In applied mathematics, a number is normalized when it is written in scientific notation with one non-zero decimal digit before the decimal point. Thus, a real number, when written out in normalized scientific notation, is as follows:
where n is an integer, ..., are the digits of the number in base 10, and is not zero. That is, its leading digit (i.e., leftmost) is not zero and is followed by the decimal point. This is the standard form of scientific notation. An alternative style is to have the first non-zero digit after the decimal point.
As examples, the number in normalized form is
while the number −0.00574012 in normalized form is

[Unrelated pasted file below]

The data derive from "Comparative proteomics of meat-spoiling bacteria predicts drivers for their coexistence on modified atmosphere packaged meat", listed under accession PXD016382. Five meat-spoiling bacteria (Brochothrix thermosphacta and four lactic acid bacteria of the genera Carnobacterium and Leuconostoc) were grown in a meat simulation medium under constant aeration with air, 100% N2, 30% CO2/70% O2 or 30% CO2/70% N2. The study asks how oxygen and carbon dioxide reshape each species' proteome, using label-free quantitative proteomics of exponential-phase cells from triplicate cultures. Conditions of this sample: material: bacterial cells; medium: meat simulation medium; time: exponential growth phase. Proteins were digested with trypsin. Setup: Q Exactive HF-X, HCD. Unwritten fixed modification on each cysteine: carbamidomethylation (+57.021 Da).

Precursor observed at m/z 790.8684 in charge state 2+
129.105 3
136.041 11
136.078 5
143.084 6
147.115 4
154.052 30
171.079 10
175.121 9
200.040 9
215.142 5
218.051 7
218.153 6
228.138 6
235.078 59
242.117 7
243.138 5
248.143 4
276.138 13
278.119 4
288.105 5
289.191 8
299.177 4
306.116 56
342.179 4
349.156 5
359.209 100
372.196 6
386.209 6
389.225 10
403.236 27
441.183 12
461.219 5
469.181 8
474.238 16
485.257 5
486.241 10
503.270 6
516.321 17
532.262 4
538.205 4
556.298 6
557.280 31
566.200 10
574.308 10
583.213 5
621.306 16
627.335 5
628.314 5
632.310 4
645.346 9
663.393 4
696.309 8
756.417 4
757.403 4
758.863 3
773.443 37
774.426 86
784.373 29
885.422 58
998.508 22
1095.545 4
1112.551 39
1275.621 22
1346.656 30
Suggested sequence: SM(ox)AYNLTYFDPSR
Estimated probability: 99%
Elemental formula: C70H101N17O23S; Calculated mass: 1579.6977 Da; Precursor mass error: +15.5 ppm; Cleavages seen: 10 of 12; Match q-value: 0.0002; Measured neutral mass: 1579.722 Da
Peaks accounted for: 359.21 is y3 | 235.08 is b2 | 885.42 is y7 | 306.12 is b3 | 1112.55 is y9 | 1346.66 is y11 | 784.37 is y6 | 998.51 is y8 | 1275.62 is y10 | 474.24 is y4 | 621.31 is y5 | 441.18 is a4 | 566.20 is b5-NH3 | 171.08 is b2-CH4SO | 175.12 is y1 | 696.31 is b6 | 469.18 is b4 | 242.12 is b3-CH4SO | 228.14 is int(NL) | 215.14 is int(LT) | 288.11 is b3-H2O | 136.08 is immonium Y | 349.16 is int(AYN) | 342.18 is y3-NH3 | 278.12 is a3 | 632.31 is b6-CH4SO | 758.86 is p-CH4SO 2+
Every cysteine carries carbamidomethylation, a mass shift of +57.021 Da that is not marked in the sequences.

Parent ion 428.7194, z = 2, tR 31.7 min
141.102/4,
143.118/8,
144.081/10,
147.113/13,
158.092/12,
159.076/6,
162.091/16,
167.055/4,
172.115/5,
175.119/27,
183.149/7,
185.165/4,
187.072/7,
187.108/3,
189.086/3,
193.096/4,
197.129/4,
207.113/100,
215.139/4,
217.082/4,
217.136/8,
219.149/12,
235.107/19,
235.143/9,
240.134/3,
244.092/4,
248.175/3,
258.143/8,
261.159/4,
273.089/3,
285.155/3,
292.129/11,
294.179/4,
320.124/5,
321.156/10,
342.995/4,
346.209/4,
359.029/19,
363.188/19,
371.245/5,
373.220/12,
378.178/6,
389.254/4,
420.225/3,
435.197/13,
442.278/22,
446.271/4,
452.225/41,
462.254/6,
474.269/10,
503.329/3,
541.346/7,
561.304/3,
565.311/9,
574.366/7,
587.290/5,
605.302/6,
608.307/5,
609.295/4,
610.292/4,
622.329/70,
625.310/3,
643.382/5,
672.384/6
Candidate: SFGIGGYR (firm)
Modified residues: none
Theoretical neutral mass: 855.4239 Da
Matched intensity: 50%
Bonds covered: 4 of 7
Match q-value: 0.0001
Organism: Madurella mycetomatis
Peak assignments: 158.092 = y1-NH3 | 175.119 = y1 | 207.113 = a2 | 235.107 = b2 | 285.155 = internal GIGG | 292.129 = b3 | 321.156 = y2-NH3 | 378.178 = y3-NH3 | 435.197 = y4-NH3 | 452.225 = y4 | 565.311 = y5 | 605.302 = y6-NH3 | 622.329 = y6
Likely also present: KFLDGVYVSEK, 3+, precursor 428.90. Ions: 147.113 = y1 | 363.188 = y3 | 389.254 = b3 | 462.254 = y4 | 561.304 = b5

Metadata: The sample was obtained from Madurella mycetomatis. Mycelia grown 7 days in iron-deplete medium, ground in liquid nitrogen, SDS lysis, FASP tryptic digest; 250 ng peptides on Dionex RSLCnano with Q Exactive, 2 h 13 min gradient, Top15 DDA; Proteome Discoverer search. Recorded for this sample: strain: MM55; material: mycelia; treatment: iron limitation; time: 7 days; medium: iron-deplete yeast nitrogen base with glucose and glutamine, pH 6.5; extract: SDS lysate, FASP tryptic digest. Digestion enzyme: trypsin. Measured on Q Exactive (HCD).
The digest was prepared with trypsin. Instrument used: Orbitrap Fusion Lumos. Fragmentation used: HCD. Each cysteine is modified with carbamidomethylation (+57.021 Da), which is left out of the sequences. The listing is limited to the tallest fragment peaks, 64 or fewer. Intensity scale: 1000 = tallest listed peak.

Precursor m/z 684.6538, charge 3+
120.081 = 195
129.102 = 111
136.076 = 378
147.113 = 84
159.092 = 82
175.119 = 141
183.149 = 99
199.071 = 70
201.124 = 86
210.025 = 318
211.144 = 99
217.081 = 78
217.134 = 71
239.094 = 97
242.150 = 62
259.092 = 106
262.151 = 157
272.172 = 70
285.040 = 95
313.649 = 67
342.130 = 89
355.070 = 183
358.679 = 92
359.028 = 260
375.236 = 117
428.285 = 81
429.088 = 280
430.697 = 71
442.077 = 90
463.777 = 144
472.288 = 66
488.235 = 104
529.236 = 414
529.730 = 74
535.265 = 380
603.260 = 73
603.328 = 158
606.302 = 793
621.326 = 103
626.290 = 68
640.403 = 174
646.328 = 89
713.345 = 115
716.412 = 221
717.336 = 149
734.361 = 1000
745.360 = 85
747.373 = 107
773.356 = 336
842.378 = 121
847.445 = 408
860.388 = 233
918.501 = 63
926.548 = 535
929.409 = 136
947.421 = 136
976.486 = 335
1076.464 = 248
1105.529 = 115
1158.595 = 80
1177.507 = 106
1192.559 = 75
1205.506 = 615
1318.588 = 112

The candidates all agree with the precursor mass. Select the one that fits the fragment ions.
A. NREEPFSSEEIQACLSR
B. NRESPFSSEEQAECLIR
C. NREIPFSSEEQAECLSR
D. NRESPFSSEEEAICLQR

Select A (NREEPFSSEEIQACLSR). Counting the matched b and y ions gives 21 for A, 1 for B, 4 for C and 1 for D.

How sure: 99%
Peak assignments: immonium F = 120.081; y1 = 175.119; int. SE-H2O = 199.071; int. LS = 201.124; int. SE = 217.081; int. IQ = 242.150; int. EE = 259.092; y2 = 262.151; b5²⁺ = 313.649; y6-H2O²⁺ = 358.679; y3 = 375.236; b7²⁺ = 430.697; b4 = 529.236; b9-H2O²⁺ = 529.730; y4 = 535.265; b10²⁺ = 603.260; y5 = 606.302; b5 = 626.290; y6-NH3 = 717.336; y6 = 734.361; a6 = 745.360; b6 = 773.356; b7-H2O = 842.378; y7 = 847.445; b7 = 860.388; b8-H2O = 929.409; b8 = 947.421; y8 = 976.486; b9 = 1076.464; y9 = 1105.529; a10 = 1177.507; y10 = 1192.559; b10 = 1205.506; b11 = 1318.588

Clearly, any non-zero real number can be normalized.
The same definition holds if the number is represented in another radix (that is, base of enumeration), rather than base 10.
In base b a normalized number will have the form
where again and the digits, ..., are integers between and .
In many computer systems, floating point numbers are represented internally using this normalized form for their binary representations; for details, see normal number (computing). Converting a number to base two and normalizing it are the first steps in storing a real number as a binary floating-point number in a computer, though bases of eight and sixteen are also used. Although the point is described as floating, for a normalised floating point number its position is fixed, the movement being reflected in the different values of the power.